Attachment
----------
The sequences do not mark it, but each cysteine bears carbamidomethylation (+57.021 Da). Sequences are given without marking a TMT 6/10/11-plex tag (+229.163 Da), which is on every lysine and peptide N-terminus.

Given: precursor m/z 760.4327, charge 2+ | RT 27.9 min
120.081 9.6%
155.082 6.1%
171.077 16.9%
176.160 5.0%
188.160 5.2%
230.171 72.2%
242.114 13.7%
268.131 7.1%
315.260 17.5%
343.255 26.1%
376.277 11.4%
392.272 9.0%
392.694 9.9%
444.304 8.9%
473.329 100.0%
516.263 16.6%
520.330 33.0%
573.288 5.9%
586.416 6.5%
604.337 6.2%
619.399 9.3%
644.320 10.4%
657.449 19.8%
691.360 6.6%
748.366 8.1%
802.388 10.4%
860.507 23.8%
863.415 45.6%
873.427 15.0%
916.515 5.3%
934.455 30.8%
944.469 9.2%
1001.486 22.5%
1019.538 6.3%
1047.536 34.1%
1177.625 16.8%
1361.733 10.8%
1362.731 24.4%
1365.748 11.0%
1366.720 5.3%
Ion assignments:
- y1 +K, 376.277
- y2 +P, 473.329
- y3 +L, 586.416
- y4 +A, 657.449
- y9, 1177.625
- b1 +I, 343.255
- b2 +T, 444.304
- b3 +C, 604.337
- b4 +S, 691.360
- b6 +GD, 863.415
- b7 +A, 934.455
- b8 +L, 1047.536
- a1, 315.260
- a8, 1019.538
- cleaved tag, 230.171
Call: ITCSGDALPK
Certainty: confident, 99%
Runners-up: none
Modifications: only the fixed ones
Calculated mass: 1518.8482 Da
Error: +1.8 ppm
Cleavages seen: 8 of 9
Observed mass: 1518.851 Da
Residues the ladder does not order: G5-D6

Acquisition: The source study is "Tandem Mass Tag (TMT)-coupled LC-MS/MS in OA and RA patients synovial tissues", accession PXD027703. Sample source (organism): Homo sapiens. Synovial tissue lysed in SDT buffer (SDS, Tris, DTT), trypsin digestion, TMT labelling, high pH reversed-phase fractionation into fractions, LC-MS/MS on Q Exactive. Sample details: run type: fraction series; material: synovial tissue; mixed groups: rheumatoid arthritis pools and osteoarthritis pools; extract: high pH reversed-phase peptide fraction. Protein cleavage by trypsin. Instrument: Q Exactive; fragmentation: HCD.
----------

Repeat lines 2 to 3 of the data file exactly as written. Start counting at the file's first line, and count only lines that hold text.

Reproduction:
Given: precursor m/z 760.4327, charge 2+ | RT 27.9 min
120.081 9.6%